Why the lies?
Getting to the endgame requires a lot of planning and agility. Don’t fall into a predictable rut. Understand that bluffing is a crucial part of the game and it’s actually pretty important to establish some lies in the early to mid game. If you’ve gone bluff-free the entire game, it can hinder your options at the end when you suddenly start trying to do things you haven’t done the whole game. By claiming things you don’t have, you seed doubt about what you actually have, which is crucial.
Claiming three different roles in the first three turns is a solid move for a number of reasons. First, public information is at its weakest at that point. You are less likely to be called out at that point than any other point in the game. Second, once you claim that third role, it establishes you as a liar. Liars get challenged. It’s best to have at least one of the roles you’ve claimed that way when those challenges come, you’re ready to collect a free kill. This is made even better when your new draw casts more doubt on what you actually have, allowing you more flexibility for bluffing.
Another way to sow doubt and/or draw challenges is to not activate a reactive ability and then claim the role. Someone steals from you while you have Captain and/or Ambassador, and you let it happen. Then on your turn, you steal from someone claiming Captain or draw cards claiming Ambassador. The resulting confusion or loss of opponent Influence is well worth the 2 coins paid for it. This can also be used to help you establish some perceived weakness. As mentioned earlier, the coups have a way of finding themselves drawn to players with lots of money.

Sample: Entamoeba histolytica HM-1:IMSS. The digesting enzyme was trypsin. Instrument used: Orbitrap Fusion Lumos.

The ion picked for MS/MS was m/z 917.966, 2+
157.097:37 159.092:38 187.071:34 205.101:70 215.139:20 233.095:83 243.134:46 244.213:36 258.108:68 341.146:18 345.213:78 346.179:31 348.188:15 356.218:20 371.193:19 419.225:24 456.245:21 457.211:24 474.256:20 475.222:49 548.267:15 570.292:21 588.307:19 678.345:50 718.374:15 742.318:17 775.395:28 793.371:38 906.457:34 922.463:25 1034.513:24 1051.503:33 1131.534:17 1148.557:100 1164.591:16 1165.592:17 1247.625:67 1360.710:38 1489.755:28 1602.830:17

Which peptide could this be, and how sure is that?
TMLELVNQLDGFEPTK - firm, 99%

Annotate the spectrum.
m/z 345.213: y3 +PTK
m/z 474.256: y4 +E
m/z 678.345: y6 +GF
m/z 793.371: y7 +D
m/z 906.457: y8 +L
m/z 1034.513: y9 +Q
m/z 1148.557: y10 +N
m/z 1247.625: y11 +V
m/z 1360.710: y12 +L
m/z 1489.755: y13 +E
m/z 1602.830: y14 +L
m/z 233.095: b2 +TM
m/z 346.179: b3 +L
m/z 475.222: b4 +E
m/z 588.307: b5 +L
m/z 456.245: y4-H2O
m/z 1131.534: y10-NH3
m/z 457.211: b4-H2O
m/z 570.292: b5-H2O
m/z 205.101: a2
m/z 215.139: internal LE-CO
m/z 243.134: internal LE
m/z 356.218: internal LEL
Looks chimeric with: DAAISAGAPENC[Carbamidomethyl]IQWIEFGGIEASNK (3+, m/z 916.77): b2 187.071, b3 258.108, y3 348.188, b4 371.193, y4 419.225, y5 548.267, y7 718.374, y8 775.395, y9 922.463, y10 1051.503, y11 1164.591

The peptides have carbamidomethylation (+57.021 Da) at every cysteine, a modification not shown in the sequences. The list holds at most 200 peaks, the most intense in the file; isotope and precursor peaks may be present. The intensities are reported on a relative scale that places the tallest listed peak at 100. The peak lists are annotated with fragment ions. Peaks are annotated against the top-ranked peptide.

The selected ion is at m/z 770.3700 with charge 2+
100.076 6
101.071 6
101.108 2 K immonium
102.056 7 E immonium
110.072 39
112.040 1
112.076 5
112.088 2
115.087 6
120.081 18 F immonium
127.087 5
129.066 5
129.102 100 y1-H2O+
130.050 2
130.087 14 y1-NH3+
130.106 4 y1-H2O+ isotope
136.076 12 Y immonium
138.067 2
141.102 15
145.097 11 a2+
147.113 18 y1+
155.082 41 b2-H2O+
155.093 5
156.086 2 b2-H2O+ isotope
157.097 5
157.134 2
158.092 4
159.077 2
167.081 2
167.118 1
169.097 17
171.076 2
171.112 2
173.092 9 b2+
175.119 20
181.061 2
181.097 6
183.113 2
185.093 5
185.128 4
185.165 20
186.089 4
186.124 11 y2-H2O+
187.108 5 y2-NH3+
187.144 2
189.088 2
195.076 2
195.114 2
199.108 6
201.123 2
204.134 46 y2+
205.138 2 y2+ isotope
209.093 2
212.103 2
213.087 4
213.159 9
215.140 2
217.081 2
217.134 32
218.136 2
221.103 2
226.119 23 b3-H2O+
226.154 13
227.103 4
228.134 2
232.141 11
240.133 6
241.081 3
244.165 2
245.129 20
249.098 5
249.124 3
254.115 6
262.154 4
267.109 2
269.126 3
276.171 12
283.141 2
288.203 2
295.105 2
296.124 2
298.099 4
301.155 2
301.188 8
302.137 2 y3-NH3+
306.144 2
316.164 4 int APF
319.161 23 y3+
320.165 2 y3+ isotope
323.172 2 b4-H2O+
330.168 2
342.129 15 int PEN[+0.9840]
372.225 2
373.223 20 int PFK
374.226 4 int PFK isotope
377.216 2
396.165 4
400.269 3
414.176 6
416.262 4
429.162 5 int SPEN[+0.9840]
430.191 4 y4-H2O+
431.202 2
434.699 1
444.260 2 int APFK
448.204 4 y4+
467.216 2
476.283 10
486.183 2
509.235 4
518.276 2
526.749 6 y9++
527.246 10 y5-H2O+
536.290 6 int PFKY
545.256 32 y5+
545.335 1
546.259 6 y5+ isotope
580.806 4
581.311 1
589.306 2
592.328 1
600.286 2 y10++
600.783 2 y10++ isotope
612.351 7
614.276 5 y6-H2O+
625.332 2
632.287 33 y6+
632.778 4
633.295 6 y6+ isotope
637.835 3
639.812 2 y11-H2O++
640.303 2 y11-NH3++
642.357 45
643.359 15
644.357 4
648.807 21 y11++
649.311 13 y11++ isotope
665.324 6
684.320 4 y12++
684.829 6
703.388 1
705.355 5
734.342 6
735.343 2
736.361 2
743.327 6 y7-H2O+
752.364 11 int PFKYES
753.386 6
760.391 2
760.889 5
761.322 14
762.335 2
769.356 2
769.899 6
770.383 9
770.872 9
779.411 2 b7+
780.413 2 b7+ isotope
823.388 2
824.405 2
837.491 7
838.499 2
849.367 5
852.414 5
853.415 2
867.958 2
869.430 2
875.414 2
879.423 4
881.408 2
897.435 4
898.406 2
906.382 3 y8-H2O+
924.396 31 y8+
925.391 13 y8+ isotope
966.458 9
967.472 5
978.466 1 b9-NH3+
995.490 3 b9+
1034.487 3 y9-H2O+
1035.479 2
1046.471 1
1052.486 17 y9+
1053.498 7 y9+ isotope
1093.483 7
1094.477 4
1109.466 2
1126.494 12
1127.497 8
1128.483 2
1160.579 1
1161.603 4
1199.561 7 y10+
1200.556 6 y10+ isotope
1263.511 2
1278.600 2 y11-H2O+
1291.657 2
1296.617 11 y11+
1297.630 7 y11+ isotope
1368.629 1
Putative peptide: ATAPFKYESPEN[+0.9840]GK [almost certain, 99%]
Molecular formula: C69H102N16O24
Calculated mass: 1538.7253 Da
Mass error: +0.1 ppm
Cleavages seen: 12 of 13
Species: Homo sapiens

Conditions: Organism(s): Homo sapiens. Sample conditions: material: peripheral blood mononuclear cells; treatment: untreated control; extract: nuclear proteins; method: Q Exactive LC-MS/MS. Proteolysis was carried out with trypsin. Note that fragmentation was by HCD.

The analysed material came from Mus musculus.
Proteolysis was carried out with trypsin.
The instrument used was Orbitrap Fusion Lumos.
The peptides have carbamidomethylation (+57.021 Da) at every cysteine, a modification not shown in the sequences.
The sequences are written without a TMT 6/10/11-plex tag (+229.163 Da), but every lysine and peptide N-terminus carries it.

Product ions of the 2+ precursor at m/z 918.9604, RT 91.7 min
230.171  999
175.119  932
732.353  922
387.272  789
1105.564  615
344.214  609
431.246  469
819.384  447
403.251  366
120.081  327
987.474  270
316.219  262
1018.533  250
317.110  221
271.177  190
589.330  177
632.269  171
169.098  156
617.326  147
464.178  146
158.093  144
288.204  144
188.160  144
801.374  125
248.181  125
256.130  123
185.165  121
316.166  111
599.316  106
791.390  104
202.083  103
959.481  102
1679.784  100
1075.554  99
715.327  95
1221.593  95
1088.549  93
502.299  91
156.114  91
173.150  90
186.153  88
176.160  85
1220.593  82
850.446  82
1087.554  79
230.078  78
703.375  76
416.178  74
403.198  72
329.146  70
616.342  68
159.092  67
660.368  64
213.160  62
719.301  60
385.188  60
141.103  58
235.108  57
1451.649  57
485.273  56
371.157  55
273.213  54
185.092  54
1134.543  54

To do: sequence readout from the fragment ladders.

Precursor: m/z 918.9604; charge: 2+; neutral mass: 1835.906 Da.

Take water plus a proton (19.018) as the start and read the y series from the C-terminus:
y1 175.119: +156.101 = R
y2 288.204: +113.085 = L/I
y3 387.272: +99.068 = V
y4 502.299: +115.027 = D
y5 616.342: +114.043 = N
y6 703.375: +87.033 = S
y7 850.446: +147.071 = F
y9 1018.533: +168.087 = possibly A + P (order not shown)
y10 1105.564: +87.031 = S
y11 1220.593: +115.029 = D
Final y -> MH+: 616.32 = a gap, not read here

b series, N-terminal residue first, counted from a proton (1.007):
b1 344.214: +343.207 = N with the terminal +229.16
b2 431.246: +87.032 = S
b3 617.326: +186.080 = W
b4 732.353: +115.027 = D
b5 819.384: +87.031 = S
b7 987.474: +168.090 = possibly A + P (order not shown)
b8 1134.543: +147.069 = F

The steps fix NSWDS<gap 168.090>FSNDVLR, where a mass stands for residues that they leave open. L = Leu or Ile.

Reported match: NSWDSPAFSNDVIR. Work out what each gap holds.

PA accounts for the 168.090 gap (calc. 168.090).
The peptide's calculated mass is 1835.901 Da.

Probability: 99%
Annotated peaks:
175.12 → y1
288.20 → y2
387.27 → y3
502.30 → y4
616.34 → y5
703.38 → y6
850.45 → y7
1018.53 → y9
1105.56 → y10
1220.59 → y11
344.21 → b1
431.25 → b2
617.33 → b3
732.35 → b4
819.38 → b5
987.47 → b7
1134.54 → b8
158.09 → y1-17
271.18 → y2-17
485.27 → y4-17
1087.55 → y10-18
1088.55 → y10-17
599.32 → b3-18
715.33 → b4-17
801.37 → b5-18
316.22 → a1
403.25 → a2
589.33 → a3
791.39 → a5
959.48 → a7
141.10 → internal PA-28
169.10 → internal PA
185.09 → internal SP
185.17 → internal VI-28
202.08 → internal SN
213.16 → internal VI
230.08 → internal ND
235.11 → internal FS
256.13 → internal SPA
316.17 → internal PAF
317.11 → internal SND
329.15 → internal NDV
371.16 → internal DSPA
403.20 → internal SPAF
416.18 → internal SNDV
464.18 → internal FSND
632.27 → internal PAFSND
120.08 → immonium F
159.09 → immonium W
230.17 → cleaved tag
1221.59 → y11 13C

Theoretically, you could do this with the Contessa as well, allowing as Assassin to hit you, then when you’ve proven yourself as weak to Assassination and if a one Influence opponent tries to finish you off, claim Contessa and watch them off themselves. I’ve never done this one, but just as having lots of money paints a target on your back, so does having two Influence in the midgame. You’re somewhat unlikely to make it to the end with both Influence intact, so if you can control how you lose your first, it puts you at an advantage.
This is actually an important step that deserves special mention. You’re going to get your nose bloodied. That’s all but unavoidable. The best way for this to happen is at your own hands by challenging something you don’t want your opponent to have. For example, if you’re nearing the endgame, you certainly don’t want your opponent to have a power card like a Captain or Duke, so giving up the Influence to force that redraw can be a potent move. Once you’ve lost that Influence, your threat value should decrease as well, pending other influence totals at the table.
He who hesitates…can win?
This concept is tricky to pull off and requires a social finesse that not everyone possesses but can be practiced to perfection. A deliberate delay of whether or not to claim a counter-action that you legally have can have several benefits. In the best case scenario, it can make you look like you don’t have the blocking card, and draws a challenge for a free kill. At worst it can get a successful block.
The reverse is also true. The second someone claims their action shut it down with surety and confidence. A little bravado here goes a long way. People can be easily intimidated by your emphatic refusal and will let it fly. If you take this route, stick to it. Consistency is a big part of credibility.
If you’re lucky, you can bait out some free kills with these tricks, but even if this doesn’t happen, they still strengthen your endgame options. In the next chapter of Coup strategy, I will go over the cards, pairings/combos and some of the numbers game.
What are some of your favorite Coup tricks?